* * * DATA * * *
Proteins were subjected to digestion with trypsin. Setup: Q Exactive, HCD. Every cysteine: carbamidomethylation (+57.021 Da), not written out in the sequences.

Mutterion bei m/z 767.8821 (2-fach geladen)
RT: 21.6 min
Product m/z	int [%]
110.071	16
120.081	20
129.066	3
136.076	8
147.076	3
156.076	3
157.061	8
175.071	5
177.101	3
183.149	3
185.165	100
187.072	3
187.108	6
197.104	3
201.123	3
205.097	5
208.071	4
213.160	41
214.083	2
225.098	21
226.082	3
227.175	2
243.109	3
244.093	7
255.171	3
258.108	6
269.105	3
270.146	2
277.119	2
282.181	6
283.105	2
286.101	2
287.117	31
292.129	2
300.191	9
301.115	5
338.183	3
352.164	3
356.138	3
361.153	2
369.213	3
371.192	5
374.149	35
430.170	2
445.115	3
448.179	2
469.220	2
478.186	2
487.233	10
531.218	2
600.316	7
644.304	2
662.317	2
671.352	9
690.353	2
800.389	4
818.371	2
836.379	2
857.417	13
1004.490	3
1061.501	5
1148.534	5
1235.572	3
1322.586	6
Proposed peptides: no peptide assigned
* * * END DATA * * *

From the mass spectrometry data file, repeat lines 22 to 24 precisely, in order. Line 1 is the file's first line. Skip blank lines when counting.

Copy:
213.160	41
214.083	2
225.098	21